Judge and court employees take part in East New York school career day
A charter school in East New York held its first ever career day on Friday, Dec. 7. The school invited a Brooklyn judge and a few other members of the Kings County Supreme Court to speak with the children about potential jobs in the court system.
Hon. Robin Sheares, attorney Yvonne Pritchett and Charmaine Johnson were a part of the cohort of professionals who took a couple hours out of their day to speak with the juniors at Achievement First East Brooklyn High School.
“I remember [my first professional job], feeling overwhelmed and insecure,” said Giovani Escudero, the dean of college services at the school. “This event is so important because our students need to see themselves represented in different career fields. They need to see themselves represented at the table — whatever table that might be.”
There were a variety careers represented, including a few attorneys, at the event. Many of the students were excited to hear about Pritchett’s career as a prosecutor and the summer internship program that Johnson runs through the courts.
“After graduating college I worked for the Brooklyn District Attorney’s Office as a prosecutor,” Pritchett explained to the students. “I was also a defense attorney for several years and then became a court attorney for a Supreme Court judge in the Brooklyn Supreme Court. [I am] a prosecutor that focuses on criminal law, but there are different areas of law. There is civil law. No matter what business you get into, you always run into a lawyer.”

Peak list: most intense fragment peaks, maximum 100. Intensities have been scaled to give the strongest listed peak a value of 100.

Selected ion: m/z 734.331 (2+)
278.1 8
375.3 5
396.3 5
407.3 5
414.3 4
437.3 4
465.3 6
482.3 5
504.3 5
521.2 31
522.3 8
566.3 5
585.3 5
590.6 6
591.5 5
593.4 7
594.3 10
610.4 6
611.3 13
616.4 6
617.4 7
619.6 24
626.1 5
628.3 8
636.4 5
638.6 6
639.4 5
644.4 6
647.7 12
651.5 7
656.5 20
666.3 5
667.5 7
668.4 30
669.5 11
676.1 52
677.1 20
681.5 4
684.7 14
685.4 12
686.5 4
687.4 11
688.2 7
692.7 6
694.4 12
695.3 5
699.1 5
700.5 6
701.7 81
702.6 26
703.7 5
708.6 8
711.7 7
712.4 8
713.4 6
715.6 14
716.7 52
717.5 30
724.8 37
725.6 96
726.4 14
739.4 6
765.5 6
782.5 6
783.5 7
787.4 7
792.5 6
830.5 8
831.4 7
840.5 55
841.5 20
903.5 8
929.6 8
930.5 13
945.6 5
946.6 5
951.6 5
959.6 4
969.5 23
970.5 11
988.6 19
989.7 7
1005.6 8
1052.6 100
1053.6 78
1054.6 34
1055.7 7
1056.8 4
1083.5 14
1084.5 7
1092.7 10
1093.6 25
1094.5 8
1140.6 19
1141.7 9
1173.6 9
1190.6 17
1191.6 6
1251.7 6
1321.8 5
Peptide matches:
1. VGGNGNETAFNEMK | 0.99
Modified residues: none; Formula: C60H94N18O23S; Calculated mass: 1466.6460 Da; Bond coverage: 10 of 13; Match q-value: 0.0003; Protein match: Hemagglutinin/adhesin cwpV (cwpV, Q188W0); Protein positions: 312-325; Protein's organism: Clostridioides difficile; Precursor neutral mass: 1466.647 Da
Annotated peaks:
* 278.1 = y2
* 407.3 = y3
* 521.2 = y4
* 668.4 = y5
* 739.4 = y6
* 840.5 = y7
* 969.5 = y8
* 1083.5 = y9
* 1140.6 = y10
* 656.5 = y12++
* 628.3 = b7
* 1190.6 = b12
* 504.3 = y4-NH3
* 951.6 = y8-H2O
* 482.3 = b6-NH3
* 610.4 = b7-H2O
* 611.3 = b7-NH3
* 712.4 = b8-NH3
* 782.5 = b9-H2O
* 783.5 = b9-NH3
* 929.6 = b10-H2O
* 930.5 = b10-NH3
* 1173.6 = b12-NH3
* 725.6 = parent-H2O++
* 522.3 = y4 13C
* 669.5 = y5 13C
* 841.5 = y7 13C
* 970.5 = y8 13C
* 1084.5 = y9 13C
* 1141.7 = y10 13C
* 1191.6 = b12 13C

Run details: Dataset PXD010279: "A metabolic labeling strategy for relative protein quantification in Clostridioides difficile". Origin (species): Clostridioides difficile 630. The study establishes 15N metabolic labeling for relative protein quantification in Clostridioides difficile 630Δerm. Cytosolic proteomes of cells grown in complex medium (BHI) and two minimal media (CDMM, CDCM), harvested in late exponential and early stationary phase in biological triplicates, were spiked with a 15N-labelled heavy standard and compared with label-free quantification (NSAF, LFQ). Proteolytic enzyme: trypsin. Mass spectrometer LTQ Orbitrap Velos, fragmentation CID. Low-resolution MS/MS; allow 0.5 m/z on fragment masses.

Johnson, who went to high school at William H. Maxwell just a few blocks away, described some of the jobs available in the court and explained how the students can be successful if they are interested in an internship.
“What I’ve seen in the past is students come in and they don’t know how to act,” Johnson said. “There are certain things that you should know — how to come in on time, how to listen to instructions and how to attire yourself when you come into the court system.
“Students try to come in with colorful hair, ripped up jeans — we don’t accept that in the court,” she continued. “When you come for an interview, you should have a resume. Even if you’ve never worked before, you can go online and see what a student resume looks like.”
The students responded enthusiastically to Justice Robin Sheares, who made them try to guess what she did for a living before draping herself in her black judge’s robe.
“I grew up in Bedford-Stuyvesant and there were eight children, two parents and one bathroom,” Justice Sheares said. “We were ‘po.’ P-O. We could not afford the O and the R. Now I have three bathrooms just to myself. It’s funny to joke about now, but to live it wasn’t that fun.”
Justice Sheares explained that the biggest thing that the students can do to get a good career is continuing their education after high school and to listen to their teachers.
“You all know the saying, ‘I started from the bottom now I’m here,’” Justice Sheares said. “It’s a song, but it’s also a declaration. It doesn’t matter where you come from — it’s where you go. So how are you going to get there? You’re going to follow instructions. It doesn’t matter which school you go to. If you don’t learn how to follow instruction you’re not going to get where you have to go.”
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